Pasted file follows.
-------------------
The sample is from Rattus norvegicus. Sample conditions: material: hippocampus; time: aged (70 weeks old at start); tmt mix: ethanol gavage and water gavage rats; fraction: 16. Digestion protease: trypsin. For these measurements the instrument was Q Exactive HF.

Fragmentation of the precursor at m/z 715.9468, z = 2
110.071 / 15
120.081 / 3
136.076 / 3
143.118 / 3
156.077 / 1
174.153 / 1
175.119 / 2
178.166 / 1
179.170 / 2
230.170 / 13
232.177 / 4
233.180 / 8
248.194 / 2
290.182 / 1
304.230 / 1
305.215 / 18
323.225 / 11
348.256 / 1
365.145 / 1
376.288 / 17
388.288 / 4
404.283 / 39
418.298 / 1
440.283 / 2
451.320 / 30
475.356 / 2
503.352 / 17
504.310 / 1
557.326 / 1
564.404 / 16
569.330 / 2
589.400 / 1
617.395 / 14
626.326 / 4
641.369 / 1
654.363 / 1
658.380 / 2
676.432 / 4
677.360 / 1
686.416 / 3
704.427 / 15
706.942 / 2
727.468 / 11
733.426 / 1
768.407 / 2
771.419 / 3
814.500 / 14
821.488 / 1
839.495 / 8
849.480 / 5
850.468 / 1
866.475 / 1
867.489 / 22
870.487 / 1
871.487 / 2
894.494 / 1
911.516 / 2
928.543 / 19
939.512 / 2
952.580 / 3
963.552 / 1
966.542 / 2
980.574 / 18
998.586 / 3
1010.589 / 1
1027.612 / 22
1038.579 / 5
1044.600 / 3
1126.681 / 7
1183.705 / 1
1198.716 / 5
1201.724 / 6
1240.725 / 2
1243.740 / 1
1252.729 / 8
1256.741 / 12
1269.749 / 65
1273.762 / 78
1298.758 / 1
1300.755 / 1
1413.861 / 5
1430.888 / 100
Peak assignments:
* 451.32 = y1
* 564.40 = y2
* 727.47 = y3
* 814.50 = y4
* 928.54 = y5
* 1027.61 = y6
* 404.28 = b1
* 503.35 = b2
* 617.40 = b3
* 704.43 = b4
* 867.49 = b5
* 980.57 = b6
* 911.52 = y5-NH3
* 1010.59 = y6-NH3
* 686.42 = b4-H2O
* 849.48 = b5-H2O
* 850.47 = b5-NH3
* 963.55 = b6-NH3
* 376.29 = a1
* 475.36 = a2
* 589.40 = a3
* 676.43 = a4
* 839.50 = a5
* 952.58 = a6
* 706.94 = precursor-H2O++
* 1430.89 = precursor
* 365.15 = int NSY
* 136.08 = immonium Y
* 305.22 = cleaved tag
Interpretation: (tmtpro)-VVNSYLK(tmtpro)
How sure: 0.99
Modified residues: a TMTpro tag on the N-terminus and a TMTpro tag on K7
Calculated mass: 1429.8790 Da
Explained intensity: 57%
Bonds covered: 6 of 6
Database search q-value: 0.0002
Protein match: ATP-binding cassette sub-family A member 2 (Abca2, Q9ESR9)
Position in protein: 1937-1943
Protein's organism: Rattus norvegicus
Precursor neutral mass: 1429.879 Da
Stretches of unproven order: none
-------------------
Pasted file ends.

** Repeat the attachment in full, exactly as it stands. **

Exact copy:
The sample is from Rattus norvegicus. Sample conditions: material: hippocampus; time: aged (70 weeks old at start); tmt mix: ethanol gavage and water gavage rats; fraction: 16. Digestion protease: trypsin. For these measurements the instrument was Q Exactive HF.

Fragmentation of the precursor at m/z 715.9468, z = 2
110.071 / 15
120.081 / 3
136.076 / 3
143.118 / 3
156.077 / 1
174.153 / 1
175.119 / 2
178.166 / 1
179.170 / 2
230.170 / 13
232.177 / 4
233.180 / 8
248.194 / 2
290.182 / 1
304.230 / 1
305.215 / 18
323.225 / 11
348.256 / 1
365.145 / 1
376.288 / 17
388.288 / 4
404.283 / 39
418.298 / 1
440.283 / 2
451.320 / 30
475.356 / 2
503.352 / 17
504.310 / 1
557.326 / 1
564.404 / 16
569.330 / 2
589.400 / 1
617.395 / 14
626.326 / 4
641.369 / 1
654.363 / 1
658.380 / 2
676.432 / 4
677.360 / 1
686.416 / 3
704.427 / 15
706.942 / 2
727.468 / 11
733.426 / 1
768.407 / 2
771.419 / 3
814.500 / 14
821.488 / 1
839.495 / 8
849.480 / 5
850.468 / 1
866.475 / 1
867.489 / 22
870.487 / 1
871.487 / 2
894.494 / 1
911.516 / 2
928.543 / 19
939.512 / 2
952.580 / 3
963.552 / 1
966.542 / 2
980.574 / 18
998.586 / 3
1010.589 / 1
1027.612 / 22
1038.579 / 5
1044.600 / 3
1126.681 / 7
1183.705 / 1
1198.716 / 5
1201.724 / 6
1240.725 / 2
1243.740 / 1
1252.729 / 8
1256.741 / 12
1269.749 / 65
1273.762 / 78
1298.758 / 1
1300.755 / 1
1413.861 / 5
1430.888 / 100
Peak assignments:
* 451.32 = y1
* 564.40 = y2
* 727.47 = y3
* 814.50 = y4
* 928.54 = y5
* 1027.61 = y6
* 404.28 = b1
* 503.35 = b2
* 617.40 = b3
* 704.43 = b4
* 867.49 = b5
* 980.57 = b6
* 911.52 = y5-NH3
* 1010.59 = y6-NH3
* 686.42 = b4-H2O
* 849.48 = b5-H2O
* 850.47 = b5-NH3
* 963.55 = b6-NH3
* 376.29 = a1
* 475.36 = a2
* 589.40 = a3
* 676.43 = a4
* 839.50 = a5
* 952.58 = a6
* 706.94 = precursor-H2O++
* 1430.89 = precursor
* 365.15 = int NSY
* 136.08 = immonium Y
* 305.22 = cleaved tag
Interpretation: (tmtpro)-VVNSYLK(tmtpro)
How sure: 0.99
Modified residues: a TMTpro tag on the N-terminus and a TMTpro tag on K7
Calculated mass: 1429.8790 Da
Explained intensity: 57%
Bonds covered: 6 of 6
Database search q-value: 0.0002
Protein match: ATP-binding cassette sub-family A member 2 (Abca2, Q9ESR9)
Position in protein: 1937-1943
Protein's organism: Rattus norvegicus
Precursor neutral mass: 1429.879 Da
Stretches of unproven order: none